This view is reiterated in the 2016 ICRC Commentary to the First Geneva Convention. In the commentary to Article 12, paragraph 1357 provides, in part, “the presence of wounded and sick members of the armed forces in the vicinity of a military objective is to be taken into consideration when carrying out a proportionality assessment prior to an attack.” This view is reiterated in the commentary to Article 19, protection of military units, in paragraph 1797 (“indiscriminate attacks affecting such establishments and units, as well as attacks that may be expected to cause excessive incidental damage to them in relation to the concrete and direct military advantage anticipated, may be deemed prohibited”), as well as Article 24, protection of personnel, in paragraph 1987 (“At a minimum, respect requires compliance with the duties of abstention, such as not to attack medical and religious personnel be it directly, indiscriminately, or in violation of the principle of proportionality”).
There is no real consensus with respect to either view. Much of the state practice and even the ICRC’s own Customary International Law Study suggests that proportionality is restricted to civilians and civilian objects. There is some state practice that can be read to include these protected persons and places as part of proportionality. For example, the New Zealand Manual notes that “even where the object of the attack is legitimate, an attack is unlawful if the destruction it is likely to cause to protected persons and objects is too great in proportion to the overall military benefit anticipated.” Similar language can be found in the Australian Manual (“Proportionality requires a commander to weigh the military value arising from the success of the operation against the possible harmful effects to protected persons and objects.”). The position of other states is less clear and leaves room for interpretation.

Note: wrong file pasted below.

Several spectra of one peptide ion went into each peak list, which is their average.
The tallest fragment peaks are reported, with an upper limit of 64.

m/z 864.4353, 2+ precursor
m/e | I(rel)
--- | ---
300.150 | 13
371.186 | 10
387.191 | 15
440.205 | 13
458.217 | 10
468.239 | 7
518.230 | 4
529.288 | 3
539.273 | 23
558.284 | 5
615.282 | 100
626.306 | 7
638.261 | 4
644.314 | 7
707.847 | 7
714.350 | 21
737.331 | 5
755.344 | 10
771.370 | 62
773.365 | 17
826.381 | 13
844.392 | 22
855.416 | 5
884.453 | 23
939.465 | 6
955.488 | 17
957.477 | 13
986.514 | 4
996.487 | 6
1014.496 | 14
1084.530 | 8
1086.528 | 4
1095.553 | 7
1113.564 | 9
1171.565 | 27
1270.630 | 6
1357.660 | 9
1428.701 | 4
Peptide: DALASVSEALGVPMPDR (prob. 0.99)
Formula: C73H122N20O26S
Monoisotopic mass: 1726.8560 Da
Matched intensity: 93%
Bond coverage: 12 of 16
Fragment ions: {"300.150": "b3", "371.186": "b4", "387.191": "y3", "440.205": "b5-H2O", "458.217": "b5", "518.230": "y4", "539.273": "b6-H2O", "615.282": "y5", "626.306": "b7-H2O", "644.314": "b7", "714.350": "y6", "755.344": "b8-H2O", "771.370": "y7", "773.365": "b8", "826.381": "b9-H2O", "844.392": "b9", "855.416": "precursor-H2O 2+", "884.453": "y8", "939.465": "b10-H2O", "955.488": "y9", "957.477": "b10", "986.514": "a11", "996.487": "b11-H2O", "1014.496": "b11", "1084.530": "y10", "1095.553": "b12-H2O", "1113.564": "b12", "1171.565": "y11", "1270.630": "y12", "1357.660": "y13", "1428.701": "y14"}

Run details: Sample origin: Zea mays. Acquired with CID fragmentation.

There is also no scholarly consensus on whether proportionality includes protected members of the armed forces. On one side, in his most recent edition of The Conduct of Hostilities Under the Law of International Armed Conflict, Yoram Dinstein concludes that the requirement of proportionality in collateral damage excludes protected members of the armed forces. On the other, Jann Kleffner, in his 2018 article Military Collaterals and Jus in Bello Proportionality, while acknowledging neither conventional nor customary law extends proportionality to protected persons, writes that the general principles of LOAC extends to a broader notion of proportionality that should also include incidental harm to protected military persons.
Issues of Direct and Indirect Incidental Harm
For a military commander to make a good faith assessment of the proportionality of an attack, he or she must calculate two things: (1) the anticipated military advantage of the attack, and (2) the expected collateral damage. This next section will deal with the latter and what a commander needs to account for when trying to determine “expected” collateral damage.
It is without dispute that incidental civilian deaths and injuries and the damage to civilian objects directly arising from the attack must be considered. However, conflicts arising in urban areas or in close proximity to military objectives and the civilian population leads to situations where attacks can cause what has been termed as “reverberating,” or “indirect” effects. In some cases, these indirect effects may be expected whereas in other cases they may only become apparent well after an attack has occurred. The issue is whether a commander must take these indirect effects into account when calculating the expected collateral damage.